Discrimination of RNA fiber structures using solid-state nanopores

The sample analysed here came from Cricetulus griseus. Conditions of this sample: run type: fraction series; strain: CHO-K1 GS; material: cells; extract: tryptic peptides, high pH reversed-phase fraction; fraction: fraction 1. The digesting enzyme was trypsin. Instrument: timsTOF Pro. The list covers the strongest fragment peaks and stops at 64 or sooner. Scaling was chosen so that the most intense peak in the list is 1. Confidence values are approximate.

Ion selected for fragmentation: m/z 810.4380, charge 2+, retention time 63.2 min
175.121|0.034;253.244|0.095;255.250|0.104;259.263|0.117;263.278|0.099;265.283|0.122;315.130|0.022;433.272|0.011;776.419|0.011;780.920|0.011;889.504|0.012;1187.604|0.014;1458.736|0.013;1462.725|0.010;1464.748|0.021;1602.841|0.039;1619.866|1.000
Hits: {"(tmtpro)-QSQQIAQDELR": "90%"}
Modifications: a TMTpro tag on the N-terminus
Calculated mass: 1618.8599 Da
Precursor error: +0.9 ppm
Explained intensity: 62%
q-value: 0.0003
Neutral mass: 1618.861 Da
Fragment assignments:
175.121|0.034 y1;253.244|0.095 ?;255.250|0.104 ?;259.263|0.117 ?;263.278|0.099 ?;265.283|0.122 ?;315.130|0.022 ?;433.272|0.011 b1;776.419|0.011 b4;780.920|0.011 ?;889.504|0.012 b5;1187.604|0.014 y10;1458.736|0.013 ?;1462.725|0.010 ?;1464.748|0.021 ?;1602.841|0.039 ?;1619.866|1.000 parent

RNA fibers are a class of biomaterials that can be assembled using HIV-like kissing loop interactions. Because of the programmability of molecular design and low immunorecognition, these structures present an interesting opportunity to solve problems in nanobiotechnology and synthetic biology. However, the experimental tools to fully characterize and discriminate among different fiber structures in solution are limited. Herein, we utilize solid-state nanopore experiments and Brownian dynamics simulations to characterize and distinguish several RNA fiber structures that differ in their degrees of branching. We found that, regardless of the electrolyte type and concentration, fiber structures that have more branches produce longer and deeper ionic current blockades in comparison to the unbranched fibers. Experiments carried out at temperatures ranging from 20–60 °C revealed almost identical distributions of current blockade amplitudes, suggesting that the kissing loop interactions in fibers are resistant to heating within this range.